Even though the kick only stands for a very small percentage of your propulsion forward. An effective kick will make you more streamlined and that will create less frontal drag. Swimming is quantified by the swimmer’s power output (the force created to pull yourself forward), and the resistance created by the water in front of the swimmer (the force in which the swimmer needs to push against).
6 steps to becoming a faster and more efficient swimmer
We have chosen to sort the freestyle stroke into six separate segments. In all featured articles, you will both be able to read about that part of the stroke and watch our videos on different swim drills that will improve your skillset in that area.
- The Catch – The part of your stroke from when your hand enters the water, up until you are able to start pulling yourself forward.
- The Pull – This part starts where the catch ends, and continues until the hand exits the water.
- The Recovery – It is the part of the stroke that occurs above the surface.
- The Kick – Kicking in swimming is not the biggest power output, but, it is crucial for water position and reducing frontal drag.
- The Rotation – The way you rock your body from side to side to create your optimal streamlined position and best power output.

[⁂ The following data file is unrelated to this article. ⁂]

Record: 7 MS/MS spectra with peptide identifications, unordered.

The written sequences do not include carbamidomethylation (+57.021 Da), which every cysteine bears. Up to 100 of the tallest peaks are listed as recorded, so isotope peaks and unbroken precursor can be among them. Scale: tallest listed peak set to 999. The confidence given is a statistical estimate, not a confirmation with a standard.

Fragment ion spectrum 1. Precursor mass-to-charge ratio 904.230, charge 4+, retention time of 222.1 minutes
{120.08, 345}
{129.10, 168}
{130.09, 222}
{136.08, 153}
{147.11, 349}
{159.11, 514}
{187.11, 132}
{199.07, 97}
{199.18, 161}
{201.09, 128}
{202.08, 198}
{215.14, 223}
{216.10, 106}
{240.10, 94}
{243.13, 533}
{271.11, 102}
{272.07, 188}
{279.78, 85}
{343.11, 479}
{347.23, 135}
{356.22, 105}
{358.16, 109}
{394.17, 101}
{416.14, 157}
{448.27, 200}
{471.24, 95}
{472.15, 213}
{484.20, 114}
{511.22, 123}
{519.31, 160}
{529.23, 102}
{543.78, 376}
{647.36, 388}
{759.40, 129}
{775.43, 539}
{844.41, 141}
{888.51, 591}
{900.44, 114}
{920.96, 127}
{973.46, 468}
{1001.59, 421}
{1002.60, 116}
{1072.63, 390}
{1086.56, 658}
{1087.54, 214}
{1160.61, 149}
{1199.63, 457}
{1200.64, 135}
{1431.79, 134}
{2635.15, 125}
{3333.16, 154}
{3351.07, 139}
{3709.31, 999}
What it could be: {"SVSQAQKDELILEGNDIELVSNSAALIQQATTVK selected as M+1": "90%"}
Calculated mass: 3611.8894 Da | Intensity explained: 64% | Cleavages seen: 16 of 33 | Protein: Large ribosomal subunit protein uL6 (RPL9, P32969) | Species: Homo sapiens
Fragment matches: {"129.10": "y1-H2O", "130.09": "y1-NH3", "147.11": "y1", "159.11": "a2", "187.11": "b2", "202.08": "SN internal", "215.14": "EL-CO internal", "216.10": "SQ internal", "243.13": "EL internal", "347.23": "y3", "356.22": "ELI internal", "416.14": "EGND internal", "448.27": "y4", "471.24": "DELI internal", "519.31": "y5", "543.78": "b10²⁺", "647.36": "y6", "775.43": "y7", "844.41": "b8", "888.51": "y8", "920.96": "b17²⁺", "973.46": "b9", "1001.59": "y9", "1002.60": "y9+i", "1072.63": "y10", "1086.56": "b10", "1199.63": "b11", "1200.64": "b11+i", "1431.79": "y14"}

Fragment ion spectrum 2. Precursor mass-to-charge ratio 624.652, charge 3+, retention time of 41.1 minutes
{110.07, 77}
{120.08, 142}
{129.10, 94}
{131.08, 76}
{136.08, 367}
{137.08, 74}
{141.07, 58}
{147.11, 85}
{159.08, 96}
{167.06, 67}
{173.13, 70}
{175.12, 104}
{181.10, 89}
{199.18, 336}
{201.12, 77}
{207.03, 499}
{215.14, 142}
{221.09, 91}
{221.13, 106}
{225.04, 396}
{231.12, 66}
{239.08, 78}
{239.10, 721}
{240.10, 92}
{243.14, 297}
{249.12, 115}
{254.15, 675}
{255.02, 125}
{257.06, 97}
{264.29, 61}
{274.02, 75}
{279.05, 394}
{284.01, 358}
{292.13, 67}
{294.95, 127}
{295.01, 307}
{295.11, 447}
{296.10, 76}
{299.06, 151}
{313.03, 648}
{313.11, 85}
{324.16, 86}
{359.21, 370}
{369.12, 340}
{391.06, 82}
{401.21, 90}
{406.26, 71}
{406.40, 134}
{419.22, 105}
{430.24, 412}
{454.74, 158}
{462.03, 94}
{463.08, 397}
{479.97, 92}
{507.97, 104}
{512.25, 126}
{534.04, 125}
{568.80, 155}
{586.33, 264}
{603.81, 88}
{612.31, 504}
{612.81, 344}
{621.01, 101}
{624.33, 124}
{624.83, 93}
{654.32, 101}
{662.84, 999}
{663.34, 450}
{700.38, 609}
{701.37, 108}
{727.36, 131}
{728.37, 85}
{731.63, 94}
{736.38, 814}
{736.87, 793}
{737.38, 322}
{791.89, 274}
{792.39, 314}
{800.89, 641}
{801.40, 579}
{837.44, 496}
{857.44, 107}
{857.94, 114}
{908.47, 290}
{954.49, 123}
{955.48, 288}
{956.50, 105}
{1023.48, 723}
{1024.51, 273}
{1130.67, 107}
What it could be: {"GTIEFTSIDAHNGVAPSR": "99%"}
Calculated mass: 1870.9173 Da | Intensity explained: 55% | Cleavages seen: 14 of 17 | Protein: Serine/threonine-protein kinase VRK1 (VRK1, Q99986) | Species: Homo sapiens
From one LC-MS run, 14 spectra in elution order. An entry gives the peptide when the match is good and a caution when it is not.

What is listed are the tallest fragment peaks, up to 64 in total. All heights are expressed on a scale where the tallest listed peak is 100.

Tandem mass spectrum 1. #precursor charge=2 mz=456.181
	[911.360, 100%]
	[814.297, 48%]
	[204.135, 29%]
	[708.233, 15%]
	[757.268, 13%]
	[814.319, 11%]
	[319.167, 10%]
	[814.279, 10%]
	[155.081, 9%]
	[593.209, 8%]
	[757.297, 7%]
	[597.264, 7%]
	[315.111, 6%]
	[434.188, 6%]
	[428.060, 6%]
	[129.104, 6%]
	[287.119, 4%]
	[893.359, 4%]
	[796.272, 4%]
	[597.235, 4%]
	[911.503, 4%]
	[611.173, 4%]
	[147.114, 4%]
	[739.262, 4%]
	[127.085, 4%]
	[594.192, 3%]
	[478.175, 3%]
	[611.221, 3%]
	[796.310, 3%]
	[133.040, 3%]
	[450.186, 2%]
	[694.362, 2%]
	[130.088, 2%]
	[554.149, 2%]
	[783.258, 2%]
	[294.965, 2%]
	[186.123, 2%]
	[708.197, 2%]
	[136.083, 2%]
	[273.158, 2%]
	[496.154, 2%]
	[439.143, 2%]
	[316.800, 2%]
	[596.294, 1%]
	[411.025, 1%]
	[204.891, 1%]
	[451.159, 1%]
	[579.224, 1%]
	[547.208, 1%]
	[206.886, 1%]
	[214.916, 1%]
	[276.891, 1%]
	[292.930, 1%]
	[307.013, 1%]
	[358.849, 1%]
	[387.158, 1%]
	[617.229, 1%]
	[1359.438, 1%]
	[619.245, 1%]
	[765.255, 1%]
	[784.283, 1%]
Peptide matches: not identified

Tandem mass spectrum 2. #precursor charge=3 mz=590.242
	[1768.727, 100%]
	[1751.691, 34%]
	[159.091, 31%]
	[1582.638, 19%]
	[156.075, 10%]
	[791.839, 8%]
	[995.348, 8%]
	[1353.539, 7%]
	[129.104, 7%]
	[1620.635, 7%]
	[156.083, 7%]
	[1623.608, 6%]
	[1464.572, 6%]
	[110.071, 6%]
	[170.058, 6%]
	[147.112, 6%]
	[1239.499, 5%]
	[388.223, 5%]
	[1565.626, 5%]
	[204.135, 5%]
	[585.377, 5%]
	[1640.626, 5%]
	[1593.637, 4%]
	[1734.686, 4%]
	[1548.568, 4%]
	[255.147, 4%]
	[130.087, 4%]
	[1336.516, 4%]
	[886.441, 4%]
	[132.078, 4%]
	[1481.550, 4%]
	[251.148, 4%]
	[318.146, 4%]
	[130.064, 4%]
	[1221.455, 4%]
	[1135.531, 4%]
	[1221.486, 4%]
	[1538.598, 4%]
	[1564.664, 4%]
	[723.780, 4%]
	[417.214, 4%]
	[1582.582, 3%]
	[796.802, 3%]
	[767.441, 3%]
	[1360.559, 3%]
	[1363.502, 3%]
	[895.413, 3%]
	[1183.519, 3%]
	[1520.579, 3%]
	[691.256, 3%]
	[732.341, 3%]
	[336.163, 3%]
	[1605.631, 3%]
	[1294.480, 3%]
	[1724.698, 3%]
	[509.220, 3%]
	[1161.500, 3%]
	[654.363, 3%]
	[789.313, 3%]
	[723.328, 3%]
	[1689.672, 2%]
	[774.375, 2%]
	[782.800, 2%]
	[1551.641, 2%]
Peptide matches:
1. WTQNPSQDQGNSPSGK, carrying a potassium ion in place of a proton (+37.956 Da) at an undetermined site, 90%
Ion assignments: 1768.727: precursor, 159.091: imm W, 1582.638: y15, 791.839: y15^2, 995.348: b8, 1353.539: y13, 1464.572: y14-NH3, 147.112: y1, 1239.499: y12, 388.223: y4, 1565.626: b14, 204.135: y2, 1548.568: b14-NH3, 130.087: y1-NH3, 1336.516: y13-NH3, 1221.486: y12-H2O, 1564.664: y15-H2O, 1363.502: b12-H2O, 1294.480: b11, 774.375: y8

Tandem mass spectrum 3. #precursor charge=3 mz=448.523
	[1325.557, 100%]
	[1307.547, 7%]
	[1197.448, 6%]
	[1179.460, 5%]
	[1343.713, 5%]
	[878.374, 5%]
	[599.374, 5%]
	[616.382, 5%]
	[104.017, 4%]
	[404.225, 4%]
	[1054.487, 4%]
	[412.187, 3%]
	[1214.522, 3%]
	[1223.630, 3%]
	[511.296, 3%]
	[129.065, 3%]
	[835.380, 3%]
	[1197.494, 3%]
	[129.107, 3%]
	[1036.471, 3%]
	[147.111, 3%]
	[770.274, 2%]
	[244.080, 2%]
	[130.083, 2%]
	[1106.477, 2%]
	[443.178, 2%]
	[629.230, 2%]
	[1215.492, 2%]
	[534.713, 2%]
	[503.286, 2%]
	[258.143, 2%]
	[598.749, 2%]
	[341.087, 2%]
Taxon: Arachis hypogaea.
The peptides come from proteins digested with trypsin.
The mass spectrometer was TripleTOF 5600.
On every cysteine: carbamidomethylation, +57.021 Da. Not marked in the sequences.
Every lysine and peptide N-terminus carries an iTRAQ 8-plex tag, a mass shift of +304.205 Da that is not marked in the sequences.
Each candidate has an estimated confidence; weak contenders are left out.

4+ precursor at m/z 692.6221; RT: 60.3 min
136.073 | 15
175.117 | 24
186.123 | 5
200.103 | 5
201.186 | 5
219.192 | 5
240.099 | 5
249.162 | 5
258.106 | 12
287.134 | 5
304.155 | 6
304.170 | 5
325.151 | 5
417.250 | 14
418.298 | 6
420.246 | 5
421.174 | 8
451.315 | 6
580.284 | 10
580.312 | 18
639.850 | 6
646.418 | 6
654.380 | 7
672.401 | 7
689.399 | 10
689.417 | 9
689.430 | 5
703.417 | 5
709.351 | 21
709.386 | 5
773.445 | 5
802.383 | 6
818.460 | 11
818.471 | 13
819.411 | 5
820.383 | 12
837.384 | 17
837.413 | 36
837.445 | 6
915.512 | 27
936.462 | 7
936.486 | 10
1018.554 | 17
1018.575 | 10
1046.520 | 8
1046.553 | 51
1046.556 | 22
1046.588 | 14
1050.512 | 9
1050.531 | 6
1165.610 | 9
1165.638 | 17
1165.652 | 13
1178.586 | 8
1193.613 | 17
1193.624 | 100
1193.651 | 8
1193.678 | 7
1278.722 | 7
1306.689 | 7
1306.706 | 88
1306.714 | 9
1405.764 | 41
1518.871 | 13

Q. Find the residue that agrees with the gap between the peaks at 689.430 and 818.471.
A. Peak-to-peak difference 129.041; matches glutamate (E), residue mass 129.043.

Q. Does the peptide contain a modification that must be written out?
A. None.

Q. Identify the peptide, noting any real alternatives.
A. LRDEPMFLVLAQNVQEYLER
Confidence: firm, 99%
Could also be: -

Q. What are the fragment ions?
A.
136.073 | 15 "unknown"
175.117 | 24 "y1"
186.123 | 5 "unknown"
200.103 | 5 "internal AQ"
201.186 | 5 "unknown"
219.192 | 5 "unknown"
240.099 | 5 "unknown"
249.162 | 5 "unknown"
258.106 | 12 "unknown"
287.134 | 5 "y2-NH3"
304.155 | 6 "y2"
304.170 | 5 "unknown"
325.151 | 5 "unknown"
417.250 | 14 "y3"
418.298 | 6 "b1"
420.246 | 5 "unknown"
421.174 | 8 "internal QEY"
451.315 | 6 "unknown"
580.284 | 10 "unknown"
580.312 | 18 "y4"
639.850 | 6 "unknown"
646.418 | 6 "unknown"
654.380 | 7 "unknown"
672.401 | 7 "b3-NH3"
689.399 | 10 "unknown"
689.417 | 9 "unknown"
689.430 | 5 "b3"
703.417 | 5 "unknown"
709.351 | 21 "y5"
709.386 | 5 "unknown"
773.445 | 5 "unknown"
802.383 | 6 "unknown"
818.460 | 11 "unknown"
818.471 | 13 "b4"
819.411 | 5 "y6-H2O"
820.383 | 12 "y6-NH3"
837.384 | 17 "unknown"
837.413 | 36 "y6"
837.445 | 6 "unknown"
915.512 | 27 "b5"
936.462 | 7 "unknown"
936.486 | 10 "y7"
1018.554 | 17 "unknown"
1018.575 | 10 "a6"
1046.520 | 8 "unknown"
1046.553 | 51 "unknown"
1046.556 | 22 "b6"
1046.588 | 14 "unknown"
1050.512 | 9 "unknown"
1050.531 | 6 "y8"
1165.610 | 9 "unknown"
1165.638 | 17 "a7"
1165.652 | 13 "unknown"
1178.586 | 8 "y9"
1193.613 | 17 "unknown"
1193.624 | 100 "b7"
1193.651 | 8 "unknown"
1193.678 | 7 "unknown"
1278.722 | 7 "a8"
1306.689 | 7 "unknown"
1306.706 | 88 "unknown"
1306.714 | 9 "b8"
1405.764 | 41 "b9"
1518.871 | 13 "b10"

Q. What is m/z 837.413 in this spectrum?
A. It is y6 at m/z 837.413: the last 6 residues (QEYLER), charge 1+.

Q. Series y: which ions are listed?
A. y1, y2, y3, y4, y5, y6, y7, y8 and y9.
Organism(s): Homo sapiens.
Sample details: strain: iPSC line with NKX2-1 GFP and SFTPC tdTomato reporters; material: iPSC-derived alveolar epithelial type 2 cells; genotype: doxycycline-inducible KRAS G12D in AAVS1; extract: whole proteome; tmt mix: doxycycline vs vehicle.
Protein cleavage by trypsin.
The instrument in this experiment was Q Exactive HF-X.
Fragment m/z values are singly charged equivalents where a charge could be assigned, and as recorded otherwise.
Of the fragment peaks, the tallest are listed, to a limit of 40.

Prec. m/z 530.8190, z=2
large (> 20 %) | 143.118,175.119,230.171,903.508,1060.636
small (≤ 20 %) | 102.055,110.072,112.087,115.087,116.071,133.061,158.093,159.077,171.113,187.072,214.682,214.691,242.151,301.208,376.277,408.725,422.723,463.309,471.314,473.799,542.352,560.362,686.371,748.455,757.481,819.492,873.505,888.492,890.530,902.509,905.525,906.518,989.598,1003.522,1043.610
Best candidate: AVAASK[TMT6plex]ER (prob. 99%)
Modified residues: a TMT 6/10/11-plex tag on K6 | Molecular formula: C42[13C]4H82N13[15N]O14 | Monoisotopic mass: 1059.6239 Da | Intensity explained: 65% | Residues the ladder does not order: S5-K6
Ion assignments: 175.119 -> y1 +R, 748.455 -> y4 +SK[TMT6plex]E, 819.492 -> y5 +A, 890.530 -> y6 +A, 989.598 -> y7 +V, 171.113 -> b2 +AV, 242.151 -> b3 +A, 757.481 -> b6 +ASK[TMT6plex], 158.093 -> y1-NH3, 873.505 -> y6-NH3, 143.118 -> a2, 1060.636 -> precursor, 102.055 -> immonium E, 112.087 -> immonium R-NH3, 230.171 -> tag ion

- The Head position – How you hold your head, and where you look will greatly impact your position in the water.
Doing drills from these six areas will improve your swimming.
So, even if you are not a sprinter in the swimming sense of the word (doing up to 400 in the pool), working on your kick will benefit you greatly.
Four kick-ass swim drills to improve your kick
Try implementing some kicking during your warm-up at your next session.
Kickboard swim drill
Hold the kickboard in front of you.
Hold your head just above the water, looking forward.
Try having your hip close to the surface.
Kick from the hip.
Active core, don’t let your lower back arc.
Developing your kick.
Building your endurance.
Swimming with fins
When using fins (or kicking in general), kick from your hip.
Don’t overreach, do your normal short rapid kick.
Focus on using your big muscles around your hip.
Having a tight core.
Building swim strength.
Kicking on your back
Arms forward, and chin down.
Kicking from the hips.
Hips close to the surface.
Sense of speed.
Kicking on your side
Laying on your side, with one arm forward. Look down towards the bottom.
Kick as normal.
Don’t lose balance and tip over to your stomach or back.
Big toes pointing towards each other.
Laying on your side.
Kick fro the hip.
Sense of rotation while kicking.
Relaxed spine while swimming.
Strengthening your kick.